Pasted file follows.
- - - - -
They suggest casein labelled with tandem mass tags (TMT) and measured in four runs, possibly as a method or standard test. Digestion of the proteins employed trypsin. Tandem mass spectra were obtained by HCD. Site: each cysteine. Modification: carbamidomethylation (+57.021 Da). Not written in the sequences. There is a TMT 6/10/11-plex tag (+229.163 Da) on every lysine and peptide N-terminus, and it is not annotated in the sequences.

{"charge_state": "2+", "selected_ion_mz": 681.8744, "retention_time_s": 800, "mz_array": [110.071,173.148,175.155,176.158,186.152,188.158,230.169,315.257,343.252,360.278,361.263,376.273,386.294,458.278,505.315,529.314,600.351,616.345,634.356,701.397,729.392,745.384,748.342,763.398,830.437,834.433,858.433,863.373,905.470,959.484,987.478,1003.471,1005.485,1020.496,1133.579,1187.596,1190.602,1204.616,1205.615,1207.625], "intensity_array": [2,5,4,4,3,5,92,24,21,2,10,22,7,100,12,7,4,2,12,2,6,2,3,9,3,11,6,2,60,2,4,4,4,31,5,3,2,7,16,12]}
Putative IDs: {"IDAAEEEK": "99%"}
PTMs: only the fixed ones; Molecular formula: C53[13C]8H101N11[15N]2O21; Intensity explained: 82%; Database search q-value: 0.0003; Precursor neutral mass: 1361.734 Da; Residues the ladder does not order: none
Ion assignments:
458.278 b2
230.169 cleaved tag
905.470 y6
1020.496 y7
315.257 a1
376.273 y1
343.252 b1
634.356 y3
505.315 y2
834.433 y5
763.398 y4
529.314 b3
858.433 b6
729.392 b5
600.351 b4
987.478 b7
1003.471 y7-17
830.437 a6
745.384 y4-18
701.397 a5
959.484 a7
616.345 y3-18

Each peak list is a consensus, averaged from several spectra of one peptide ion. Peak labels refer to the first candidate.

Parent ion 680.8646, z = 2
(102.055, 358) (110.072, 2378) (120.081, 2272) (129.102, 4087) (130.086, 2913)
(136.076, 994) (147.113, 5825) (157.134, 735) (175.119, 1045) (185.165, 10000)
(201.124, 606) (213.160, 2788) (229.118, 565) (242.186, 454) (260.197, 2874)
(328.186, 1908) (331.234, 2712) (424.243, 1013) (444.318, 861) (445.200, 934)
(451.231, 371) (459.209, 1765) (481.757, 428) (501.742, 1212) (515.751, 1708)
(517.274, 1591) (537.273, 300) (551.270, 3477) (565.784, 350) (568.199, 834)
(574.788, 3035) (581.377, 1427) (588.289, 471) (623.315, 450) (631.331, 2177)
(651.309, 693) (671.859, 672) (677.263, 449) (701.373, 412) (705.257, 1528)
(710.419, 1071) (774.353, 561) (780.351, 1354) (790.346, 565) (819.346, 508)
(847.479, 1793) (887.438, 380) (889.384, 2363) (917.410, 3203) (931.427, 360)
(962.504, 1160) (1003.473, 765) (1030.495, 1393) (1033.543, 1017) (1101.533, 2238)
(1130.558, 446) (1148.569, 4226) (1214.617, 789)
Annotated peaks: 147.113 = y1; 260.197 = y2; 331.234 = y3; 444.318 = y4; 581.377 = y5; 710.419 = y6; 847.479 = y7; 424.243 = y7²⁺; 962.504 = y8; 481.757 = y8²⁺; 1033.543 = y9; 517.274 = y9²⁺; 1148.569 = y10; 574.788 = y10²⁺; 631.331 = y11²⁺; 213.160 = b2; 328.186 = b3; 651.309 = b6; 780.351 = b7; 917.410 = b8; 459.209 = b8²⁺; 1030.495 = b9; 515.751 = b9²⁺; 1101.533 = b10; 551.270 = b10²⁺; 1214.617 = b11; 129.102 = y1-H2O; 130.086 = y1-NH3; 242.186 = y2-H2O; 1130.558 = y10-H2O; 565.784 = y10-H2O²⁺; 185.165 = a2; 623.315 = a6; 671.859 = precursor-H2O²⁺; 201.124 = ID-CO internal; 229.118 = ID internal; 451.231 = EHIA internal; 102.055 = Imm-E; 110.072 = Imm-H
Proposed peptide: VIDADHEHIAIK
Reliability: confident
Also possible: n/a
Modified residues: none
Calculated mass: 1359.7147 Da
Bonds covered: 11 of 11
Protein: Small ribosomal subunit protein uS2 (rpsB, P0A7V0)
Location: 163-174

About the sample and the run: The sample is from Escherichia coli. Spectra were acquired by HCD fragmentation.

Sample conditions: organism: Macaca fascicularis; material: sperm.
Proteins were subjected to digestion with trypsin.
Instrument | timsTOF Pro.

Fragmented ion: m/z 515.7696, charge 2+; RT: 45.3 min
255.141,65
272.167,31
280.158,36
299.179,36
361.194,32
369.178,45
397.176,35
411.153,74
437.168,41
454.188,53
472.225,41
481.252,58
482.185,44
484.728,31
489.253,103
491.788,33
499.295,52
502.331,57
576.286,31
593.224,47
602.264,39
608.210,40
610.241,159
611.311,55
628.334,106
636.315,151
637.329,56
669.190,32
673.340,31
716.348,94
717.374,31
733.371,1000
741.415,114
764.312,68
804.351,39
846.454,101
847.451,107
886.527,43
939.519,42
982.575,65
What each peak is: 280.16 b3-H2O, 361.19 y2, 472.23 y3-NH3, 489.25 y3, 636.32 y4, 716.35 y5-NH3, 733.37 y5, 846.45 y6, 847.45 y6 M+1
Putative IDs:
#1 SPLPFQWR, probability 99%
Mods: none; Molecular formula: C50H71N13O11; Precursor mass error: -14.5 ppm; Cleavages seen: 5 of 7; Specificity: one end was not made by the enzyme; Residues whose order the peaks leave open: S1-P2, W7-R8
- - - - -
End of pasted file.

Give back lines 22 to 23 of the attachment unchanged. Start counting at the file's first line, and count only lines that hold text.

1003.471 y7-17
830.437 a6